Brett Whiteley won his first art prize at age seven. Early in life, his works were influenced by Welsh painter Augustus John and sculptor Sir Jacob Epstein. Brett was a very talented artist, winning several awards, and his inspirations ranged from bathing to animals and even mass murderers. His personal life was just as intriguing. He suffered from drug addiction, which ironically appeared to only enhance his art. He also had quite a few affairs. Both of which led to his wife filing for divorce. And tragically, his drug and alcohol addiction ultimately led him to his demise. Nonetheless, Brett’s work saw him win awards and continued to sell for vast sums after his death.
Nobody knew the Namatjira family, but with the beginning of the watercolour movement, which Albert Namatjira was one of the founding fathers, the family’s name is one of the household names across the world. As a result, the family is doing everything possible to uphold the name. Despite the fact that Albert Namatjira died as a broken man, his family is now enjoying the legacy and goodwill he left behind as a result of the copyright returned to them after many years of long struggle and injustice. The restoration of this copyright will ensure that the Namatjira family and the tradition of the watercolour movement in the Western Desert lingers on.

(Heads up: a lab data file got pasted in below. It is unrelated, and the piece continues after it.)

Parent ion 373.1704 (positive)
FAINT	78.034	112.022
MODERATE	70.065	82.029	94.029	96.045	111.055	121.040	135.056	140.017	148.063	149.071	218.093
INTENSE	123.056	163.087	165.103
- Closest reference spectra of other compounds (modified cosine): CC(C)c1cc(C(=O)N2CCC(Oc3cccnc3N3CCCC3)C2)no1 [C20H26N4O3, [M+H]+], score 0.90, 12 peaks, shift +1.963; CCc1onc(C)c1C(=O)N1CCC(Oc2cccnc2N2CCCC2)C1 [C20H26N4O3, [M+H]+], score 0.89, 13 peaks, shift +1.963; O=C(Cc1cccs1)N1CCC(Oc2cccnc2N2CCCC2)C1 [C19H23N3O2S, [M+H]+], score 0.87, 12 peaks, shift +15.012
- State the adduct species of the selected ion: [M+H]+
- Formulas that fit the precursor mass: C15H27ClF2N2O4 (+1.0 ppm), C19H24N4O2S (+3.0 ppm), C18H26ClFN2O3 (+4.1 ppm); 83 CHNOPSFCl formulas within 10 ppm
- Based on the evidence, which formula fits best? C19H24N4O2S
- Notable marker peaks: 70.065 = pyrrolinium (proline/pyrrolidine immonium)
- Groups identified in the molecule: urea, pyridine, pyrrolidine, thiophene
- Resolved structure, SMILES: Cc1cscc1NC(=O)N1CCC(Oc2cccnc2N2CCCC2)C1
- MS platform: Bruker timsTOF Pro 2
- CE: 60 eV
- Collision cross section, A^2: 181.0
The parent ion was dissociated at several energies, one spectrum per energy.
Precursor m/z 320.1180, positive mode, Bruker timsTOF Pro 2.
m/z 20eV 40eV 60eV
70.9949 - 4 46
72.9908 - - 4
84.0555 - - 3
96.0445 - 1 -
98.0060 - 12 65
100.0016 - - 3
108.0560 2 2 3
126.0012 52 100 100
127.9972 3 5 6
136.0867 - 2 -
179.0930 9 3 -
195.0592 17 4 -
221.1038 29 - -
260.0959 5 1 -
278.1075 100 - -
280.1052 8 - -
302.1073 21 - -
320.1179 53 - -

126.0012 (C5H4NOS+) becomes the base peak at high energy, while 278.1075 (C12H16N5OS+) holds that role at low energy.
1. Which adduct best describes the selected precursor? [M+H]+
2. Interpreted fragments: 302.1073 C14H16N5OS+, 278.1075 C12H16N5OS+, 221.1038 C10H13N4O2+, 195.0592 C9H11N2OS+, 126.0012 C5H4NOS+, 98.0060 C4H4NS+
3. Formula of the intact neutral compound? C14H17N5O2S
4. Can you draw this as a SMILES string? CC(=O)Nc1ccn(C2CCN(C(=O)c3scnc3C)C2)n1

Australian art is referred to as any art concerning or made in Australia or created by the Australians who are residing abroad, right from the ancient periods till today. The foremost artistic representations of the Australia scene by European artists were generally natural history illustrations, portraying the unique fauna and flora of the land for scientific functions, and the landscape of the coast. All the drawings of the colony were fashioned and created by soldiers and condemned artists, until the turn of the century. The genesis of a clearly Australian painting tradition was regularly linked with the Heidelberg School of the late 19th century.
Dorothy Napangardi was one of the foremost artists of the modern Aboriginal art movement. The work of this woman was highly sought after by both curators and collectors all over the world. Dorothy’s work rotated around the sprinkled representations of the landscape around her home town. They surveyed dissimilar and complex representations of its sandhills and salt pans. Dorothy focused on the movement to grab the attention of the onlooker. She accomplished this feat as a result of her extraordinary spatial intellect and compositional capability. Dorothy had several groups and unaccompanied presentations both in Australia and abroad. Her art is now available in collections of numerous museums.
Minnie Pwerle was an Aboriginal artist who started painting when she was about the age of 80. Whenever anybody asked her why she had not started work earlier, “no one had asked her” was always her response. Her style of painting was impulsive and characterised by intrepid and lively colour carried out with great autonomy. Her pictures quickly became popular and adored works of modern Indigenous Australian art. However, there was pressure from those who are eager to get her work. Spry and sociable, she could exceed younger women, even in her eighties, and she kept making artworks until two days before she died.